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[resource-policy] AfriNIC Policy Proposal: IPv6 ProviderIndependent (PI) Assignment for End-Sites

Bill Woodcock woody at
Tue Jan 30 09:22:16 UTC 2007

This seems like an eminently sensible policy to me.  In addition, it's admirably clearly written.  A quality other RIRs' members could benefit by emulating. 

I support this policy. 


Please excuse the brevity of this message; I typed it on my pager. I could be more loquacious, but then I'd crash my car.    

-----Original Message-----
From: Vincent Ngundi <vincent at>
Date: Tue, 30 Jan 2007 10:53:30 
To:AfriNIC Policy Working Group List <policy-wg at>
Subject: [resource-policy] AfriNIC Policy Proposal: IPv6 Provider
	Independent (PI) Assignment for End-Sites

Hi All,

I hereby submit the above policy proposal for discussion by the AfriNIC community. I have tried to incorporate_most of the suggestions in the previous discussions and it's my hope that we will, from this draft and your suggestions, come up with a policy that will serve the AfriNIC community and the Internet community at large well.

It's worth noting that other RIR's have *similar* but *varied* policies for the same end, part of the reason being that the communities in the different regions have different needs. It's also worth noting that policies are_not static and as such can be modified/revised as the need arises. Bottom line is that we need a policy that will allow us to exploit the emerging Internet technologies, IPv6 in this case.

I truly hope that we'll have a fruitful discussion and that we shall have a policy to work with after the next Open Public Policy meeting in Abuja.


Name			:	Vincent Ngundi
					Alain Aina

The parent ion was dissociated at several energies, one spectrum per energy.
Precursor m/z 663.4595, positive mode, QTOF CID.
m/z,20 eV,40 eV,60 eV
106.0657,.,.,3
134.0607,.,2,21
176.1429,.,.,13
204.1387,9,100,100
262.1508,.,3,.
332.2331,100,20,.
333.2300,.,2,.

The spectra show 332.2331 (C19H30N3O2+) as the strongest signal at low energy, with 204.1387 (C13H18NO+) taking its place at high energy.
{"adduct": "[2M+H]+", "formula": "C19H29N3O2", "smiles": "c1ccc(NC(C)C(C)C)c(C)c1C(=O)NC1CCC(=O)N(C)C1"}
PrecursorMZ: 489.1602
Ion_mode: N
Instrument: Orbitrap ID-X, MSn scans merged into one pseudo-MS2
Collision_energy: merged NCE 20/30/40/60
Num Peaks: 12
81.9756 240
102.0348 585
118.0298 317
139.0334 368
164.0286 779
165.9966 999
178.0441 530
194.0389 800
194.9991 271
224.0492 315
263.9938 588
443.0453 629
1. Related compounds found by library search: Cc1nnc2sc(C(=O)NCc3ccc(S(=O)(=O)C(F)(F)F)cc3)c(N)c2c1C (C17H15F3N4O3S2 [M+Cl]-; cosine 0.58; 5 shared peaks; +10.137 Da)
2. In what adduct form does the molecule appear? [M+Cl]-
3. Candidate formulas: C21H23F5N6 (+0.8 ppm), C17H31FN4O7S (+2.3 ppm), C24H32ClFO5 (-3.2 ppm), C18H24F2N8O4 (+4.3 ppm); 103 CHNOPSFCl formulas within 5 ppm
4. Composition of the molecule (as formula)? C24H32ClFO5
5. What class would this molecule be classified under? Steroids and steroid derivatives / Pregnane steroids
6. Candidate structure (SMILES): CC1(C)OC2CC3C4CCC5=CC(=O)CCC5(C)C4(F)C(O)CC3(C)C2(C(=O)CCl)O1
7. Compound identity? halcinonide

Organisation		:	Kenya Network Information Center - KeNIC
Policy Affected	:	
Date			:      	30th January 2007

Proposal		:	IPv6 Provider Independent (PI) Assignment for End-Sites
Policy Term		:	Permanent

Incentive		:	The current policy does not allow IPv6 provider independent (PI) address assignment to any 'end-sites'. In addition, lack of IPv6 transport will compel many 'end-sites' to tunnel. Thus, to avoid renumbering when 					IPv6 transport will be available, a provider independent assignment seems reasonable. More so, not all LIR's have IPv6 address space allocations. This makes it impossible for end-users to get PA IPv6 							address space from such upstreams (LIR's). This policy is also aimed at providing IPv6 address space to such end-users as long as they already have or qualify to get PI IPv4 addresses.


This policy allows 'end-sites' to be assigned IPv6 provider independent (PI) addresses. 'end-sites' include End-Users who already have or qualify to get IPv4 PI addresses and critical Infrastructure providers such as TLD root server operators and public Internet eXchange Points (IXP's).

Current Situation

AfriNIC has discussed similar proposals recently during it's last two Open Policy meetings but both proposals have been returned to the public mailing lists for further discussion due to lack of consensus.


(1) Assignment target:

End-sites which provide Public Internet services for a single administrative organisations' network, regardless of their size.

(2) Assignment criteria:

* The end-site must not be an IPv6 LIR

* The end-site must become an AfriNIC End User Member and pay the normal AfriNIC fee for its' membership category

* The end site must either:
   - be a holder of IPv4 PI address space or
   - qualify for an IPv4 PI assignment from AfriNIC under the IPv4 policy currently in effect.

* The end-site must justify the need for the IPv6 PI address space.

* The 'end-site' must show a plan to use and announce the IPv6 provider independent address space within twelve (12) months. After that period, if not announced, the assigned IPv6 PI address space should be reclaimed and returned to the free pool by AfriNIC.

(3) Provider Independent (PI) address space:

* The provider independent (PI) assignment should be made from a specified /32 block.

* The intial provider independent assignment size to an end-site should be a /48, or a shorter/longer prefix if the end-site can justify it.

Effect on AfriNIC

No direct effect on the existing AfriNIC members, nor changes to the current IPv6 allocation criteria.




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